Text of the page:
1 Note Oct. 28, 2006: Based on the file properties, this undated self-study was finalized by Professor Purnell sometime in Dec and sent to the department chair prior to Jan. 8, (Chuck Mason, Faculty Senate Graduate Studies Committee Chair) Permanent Status Program Review MS in Health Services Administration Description and Objectives The Masters of Science with a major in health services administration is administered by the School of Nursing and operates under guidance from the Health Services Administration Governance Committee that has representatives from the Department of Health, Nutrition, and Exercise Sciences; the Department of Medical Technology; the School of Nursing; and a student representative, all of whom are appointed by the Dean of the College of Health Sciences.. The program is offered in cooperation with faculty in the Department of Individual and Family Studies, School of Urban Affairs and Public Policy, Department of Communication, Department of Psychology, College of Business and Economics, and Department of Political Science. Students have taken courses offered by the School of Nursing, Department of Education, and the Department and the School of Urban Affairs and Public Policy. The program is designed to develop the knowledge, understanding, and skills needed to succeed in responsible management positions in healthcare systems, hospitals, long-term care institutions, alternative delivery systems, ambulatory care facilities, managed care organizations, consulting firms, and other health-related organizations. Practica allow students to have experiences in a variety of settings, according to the student s interest and career goals. The program accommodates the needs of working professionals who want to attend on a part-time basis. Although full-time study is available, to date no student has attended full time. The MS-HSAD meets the needs of healthcare providers and managers by increasing exposure to the diversity of administration and management styles used in traditional and non-traditional healthcare settings, in integrated delivery systems, and in managed care. Students have completed practica in the following locations: DelMarVa Rural Ministries, Institute of Medicine, Delaware Hospital Association, West Side health,women s health in the Royal Free Hospital at Middlesex University in London, School of Nursing, and the Mayo Clinic. All students have rated their clinical experiences positively. Using concepts and principles rather than a rigid framework of content, the curricula is responsive to changes in the industry and local communities. This program is offered in a distant format using WEB CT. Students targeted for the program must have previous experience in the healthcare field, preferably as a manager or in a related position. Students must have a minimum of one year of management experience or three years in professional health-related practice. Fields of employment from which students are targeted include acute care facilities, community agencies, long term care facilities, episodic care settings, and other healthcare settings. Student undergraduate preparation should be in a health-related discipline such as nursing, nutrition/dietetics, sports medicine/exercise sciences, physical therapy, medical technology, psychology, social sciences, public policy, information sciences, health education, or health promotion and wellness. Currently students have come from acute care hospitals, migrant work clinics, Attorney s Office of the State of Delaware, professional organizations, managed care,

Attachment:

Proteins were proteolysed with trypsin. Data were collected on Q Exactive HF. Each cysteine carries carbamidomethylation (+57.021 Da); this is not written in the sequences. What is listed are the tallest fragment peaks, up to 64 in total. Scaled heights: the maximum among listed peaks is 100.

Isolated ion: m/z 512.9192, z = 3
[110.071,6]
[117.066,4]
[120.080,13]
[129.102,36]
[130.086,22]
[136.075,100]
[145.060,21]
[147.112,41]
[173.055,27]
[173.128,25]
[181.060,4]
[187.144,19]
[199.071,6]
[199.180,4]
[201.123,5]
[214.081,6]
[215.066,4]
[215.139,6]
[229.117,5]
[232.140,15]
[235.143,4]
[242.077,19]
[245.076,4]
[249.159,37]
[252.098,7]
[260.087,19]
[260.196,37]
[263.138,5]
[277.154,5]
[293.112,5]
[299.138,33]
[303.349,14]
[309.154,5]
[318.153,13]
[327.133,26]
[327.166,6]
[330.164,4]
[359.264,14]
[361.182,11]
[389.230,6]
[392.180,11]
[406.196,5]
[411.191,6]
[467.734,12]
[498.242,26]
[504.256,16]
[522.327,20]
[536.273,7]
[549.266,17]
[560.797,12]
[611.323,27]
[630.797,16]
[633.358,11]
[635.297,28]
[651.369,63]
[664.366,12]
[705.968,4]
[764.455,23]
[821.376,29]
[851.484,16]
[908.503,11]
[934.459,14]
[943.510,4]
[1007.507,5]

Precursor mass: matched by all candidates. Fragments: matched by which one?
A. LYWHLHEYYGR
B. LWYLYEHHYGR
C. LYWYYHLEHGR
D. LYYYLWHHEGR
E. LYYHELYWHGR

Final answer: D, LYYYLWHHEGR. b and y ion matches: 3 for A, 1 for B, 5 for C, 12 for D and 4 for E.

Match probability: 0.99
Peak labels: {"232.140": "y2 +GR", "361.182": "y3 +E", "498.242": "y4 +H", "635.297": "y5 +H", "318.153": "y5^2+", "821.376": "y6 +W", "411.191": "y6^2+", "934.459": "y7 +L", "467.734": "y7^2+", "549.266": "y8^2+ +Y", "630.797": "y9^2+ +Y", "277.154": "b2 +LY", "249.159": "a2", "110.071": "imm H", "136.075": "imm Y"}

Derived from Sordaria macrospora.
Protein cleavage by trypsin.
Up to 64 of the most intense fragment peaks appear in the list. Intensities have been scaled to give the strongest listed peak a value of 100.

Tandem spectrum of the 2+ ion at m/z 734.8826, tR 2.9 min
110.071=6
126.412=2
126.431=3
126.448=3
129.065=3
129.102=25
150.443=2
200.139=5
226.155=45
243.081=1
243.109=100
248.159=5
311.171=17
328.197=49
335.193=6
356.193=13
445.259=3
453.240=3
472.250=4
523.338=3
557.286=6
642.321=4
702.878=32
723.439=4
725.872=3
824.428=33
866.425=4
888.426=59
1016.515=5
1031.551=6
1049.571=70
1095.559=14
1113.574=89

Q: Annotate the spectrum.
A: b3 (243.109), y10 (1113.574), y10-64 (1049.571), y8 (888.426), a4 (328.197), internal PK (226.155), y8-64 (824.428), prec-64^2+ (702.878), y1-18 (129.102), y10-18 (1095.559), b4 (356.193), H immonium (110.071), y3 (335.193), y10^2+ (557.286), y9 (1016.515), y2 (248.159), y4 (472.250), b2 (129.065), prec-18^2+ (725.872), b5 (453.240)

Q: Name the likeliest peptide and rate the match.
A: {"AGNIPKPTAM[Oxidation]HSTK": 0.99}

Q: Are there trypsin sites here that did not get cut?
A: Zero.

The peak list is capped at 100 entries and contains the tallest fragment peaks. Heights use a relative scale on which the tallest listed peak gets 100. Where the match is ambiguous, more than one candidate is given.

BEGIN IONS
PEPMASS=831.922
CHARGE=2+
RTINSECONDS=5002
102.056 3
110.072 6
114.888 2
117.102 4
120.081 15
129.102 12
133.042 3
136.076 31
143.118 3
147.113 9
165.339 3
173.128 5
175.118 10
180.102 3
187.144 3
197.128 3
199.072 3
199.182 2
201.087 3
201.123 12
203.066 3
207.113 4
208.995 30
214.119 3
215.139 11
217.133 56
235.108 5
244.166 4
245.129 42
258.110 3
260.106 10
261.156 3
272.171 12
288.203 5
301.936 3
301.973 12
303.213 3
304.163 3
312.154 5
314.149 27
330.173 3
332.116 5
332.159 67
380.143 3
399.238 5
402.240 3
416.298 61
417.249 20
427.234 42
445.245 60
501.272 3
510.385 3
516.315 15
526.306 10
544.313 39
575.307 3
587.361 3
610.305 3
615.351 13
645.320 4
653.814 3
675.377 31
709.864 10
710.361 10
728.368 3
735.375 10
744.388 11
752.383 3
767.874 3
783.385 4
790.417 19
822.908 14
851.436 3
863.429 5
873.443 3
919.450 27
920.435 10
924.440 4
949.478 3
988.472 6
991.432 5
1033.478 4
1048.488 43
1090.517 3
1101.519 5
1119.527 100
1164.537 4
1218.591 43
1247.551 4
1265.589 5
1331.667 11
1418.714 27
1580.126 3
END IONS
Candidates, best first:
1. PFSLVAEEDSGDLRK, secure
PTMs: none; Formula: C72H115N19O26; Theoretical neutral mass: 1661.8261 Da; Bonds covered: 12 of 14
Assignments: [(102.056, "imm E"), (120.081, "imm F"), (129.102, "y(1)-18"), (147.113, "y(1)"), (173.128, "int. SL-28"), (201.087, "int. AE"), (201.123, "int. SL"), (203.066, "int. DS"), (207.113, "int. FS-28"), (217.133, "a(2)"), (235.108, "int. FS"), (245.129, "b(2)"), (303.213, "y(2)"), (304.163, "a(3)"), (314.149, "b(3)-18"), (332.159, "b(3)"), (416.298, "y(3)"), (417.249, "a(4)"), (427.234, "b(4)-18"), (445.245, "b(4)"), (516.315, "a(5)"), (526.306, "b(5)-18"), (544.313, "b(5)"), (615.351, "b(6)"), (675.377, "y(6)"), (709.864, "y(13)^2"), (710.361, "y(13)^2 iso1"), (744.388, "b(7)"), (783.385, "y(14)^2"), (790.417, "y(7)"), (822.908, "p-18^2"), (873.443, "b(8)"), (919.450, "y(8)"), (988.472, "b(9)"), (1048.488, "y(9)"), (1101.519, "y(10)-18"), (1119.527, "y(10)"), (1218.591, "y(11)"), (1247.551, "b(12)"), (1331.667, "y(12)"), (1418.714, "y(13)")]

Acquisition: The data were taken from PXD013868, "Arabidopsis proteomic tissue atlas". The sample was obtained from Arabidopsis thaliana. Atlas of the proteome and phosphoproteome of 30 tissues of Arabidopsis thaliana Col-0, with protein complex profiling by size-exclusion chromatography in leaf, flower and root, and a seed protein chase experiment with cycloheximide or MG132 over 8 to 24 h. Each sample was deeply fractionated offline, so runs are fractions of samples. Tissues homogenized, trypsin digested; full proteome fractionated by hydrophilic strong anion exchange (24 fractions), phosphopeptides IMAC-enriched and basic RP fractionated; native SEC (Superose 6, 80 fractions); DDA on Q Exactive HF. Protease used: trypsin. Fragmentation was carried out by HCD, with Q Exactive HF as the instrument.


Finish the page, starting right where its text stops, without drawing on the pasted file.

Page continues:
2 and disabilities studies. A diverse student population ensures a diversity in thought in online discussion using WEB CT. Without the program being offered in a distance format, most of the students would not be able to attend graduate school. Assurance of a Quality Curriculum: The MS HSAD program uses the following documents to assure that the curriculum is inclusive of current management and administrative concepts: American Nurses Association s Scope and Standards for Nurse Administrators, Association of College of Healthcare Executives Commission on Accreditation of Healthcare management Education, Association of Collegiate Nursing Education Standards, Council on Graduate Education for the Administration of Nursing, the American Nurses Association s Magnet Nursing Services Recognition Standards, the American Organization of Nurse Executives Nurse Executive Competencies, American College of Healthcare Executives Code of Ethics, and the American Medical Association s Council on Ethical and Judicial Affairs. Function of the Health Services Administration Governance Committee: 1.Develop policies and procedures for the administration of the program. 2.Assure curricular components are consistent with the College of Health Sciences mission statement and philosophy. 3.Review and/or recommend changes in the course objectives, content, focus, and credit allocation. 4.Review applicants and make decisions for admission to the program. 5.Make recommendations for the assignment of academic advisors to students. 6.Review progress and performance of students in the program and take appropriate action in cases of substandard performance. 7.Review course syllabi and make a decision on course substitutions. 8.Develop preceptor guidelines for practicum(a) as appropriate. 9.Develop guidelines for the Scholarly Project. 10. Issues related to the curriculum are brought to the School of Nursing Committee for Graduate Education because of the similarity with the MSN with a concentration in health services administration. Program Outcomes Students who complete the Masters of Science with a Major in Health Services Administration have developed the ability to practice management and administration in a variety of health-related organizations. They will develop the following behaviors: 1. Evaluate theories and concepts of administration and management drawn from the arts, nursing and other health-related disciplines, and business for use as the basis for practice as administrators and managers in the health professions. 2. Analyze the influence of value systems and ethnicity on healthcare practice, healthcare systems, and the roles of advanced practice healthcare providers. 3. Demonstrate expert practice as a manger or administrator. 4. Collaborate in interdisciplinary efforts to provide health care improve health care delivery programs at the state, local, national, and/or international levels.